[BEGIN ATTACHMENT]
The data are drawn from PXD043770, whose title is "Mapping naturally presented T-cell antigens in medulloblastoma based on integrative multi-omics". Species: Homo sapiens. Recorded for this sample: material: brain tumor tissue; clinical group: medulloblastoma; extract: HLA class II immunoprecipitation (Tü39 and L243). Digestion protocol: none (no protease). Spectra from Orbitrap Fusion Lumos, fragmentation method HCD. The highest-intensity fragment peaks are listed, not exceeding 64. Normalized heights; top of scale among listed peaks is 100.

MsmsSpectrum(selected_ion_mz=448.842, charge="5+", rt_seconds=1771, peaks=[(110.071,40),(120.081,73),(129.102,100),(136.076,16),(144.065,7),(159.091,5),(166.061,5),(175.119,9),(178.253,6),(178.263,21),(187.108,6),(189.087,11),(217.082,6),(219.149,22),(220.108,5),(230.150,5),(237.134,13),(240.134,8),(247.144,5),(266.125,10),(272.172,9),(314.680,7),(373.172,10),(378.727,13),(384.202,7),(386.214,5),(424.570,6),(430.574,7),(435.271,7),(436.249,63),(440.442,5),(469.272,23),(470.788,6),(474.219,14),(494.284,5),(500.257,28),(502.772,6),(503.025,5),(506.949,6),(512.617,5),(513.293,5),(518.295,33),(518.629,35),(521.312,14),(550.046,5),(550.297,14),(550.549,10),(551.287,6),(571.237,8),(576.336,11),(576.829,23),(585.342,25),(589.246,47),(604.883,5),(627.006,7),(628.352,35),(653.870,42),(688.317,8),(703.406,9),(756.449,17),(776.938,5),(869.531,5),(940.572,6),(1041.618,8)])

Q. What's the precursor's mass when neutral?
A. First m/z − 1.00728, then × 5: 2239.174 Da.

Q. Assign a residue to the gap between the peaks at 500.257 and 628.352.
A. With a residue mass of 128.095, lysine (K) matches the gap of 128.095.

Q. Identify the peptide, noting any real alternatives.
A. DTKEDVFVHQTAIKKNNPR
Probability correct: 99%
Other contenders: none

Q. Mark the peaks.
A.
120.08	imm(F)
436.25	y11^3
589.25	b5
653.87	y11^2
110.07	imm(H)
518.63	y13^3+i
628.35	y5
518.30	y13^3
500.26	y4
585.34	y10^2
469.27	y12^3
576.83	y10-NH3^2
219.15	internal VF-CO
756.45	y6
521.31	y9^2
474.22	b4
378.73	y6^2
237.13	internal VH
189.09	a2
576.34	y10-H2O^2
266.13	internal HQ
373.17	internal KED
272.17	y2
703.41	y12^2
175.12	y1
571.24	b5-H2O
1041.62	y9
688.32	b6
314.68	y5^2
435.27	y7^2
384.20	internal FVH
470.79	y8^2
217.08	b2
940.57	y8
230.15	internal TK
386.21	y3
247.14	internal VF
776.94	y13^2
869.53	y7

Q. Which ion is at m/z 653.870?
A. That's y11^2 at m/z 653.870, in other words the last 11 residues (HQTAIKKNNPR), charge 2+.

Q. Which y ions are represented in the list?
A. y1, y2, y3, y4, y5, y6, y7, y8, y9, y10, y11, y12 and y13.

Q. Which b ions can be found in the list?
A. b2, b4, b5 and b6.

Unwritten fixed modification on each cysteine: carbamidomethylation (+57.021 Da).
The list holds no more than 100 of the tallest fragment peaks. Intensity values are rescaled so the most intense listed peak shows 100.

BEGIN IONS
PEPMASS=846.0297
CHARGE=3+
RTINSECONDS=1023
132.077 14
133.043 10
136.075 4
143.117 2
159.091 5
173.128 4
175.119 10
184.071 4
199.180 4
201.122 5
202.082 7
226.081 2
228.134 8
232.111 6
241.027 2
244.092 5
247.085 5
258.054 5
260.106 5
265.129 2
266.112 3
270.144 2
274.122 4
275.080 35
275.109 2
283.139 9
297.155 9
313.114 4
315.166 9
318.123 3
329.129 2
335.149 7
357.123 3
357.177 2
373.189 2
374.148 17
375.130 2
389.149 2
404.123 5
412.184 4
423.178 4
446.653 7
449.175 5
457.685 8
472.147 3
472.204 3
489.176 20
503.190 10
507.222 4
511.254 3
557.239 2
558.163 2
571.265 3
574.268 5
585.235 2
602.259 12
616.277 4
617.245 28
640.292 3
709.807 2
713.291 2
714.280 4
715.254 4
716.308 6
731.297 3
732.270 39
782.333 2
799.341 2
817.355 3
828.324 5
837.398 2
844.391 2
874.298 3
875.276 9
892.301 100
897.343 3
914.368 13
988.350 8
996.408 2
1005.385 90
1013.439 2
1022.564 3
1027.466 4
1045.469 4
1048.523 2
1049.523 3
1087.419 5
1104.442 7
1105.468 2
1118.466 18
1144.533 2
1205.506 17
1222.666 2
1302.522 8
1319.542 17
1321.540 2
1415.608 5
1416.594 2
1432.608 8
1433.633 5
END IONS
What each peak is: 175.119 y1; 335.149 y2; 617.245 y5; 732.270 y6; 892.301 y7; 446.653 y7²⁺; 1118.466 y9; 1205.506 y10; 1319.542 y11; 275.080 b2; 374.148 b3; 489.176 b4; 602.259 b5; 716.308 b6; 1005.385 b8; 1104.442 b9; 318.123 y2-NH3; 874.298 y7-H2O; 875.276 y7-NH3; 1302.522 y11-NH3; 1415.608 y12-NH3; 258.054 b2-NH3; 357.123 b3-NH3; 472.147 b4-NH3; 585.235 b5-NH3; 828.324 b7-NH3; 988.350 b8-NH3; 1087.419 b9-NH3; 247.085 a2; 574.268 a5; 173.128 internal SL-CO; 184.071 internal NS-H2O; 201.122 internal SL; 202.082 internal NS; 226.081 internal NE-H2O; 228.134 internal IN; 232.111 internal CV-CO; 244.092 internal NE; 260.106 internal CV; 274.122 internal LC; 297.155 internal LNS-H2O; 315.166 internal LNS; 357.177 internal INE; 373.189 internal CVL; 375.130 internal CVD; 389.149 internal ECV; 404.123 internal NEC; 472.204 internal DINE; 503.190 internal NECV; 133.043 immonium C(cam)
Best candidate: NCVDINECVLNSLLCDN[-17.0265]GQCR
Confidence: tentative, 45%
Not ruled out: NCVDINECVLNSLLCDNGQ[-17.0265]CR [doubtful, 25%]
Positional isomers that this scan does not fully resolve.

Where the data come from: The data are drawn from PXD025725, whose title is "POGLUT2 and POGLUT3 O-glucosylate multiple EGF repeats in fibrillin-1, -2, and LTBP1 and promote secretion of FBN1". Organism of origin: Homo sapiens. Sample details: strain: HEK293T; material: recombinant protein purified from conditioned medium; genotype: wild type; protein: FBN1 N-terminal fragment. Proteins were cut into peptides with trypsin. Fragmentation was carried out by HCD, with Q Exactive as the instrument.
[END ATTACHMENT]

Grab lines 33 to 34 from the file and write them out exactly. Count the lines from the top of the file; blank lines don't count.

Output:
266.13	internal HQ
373.17	internal KED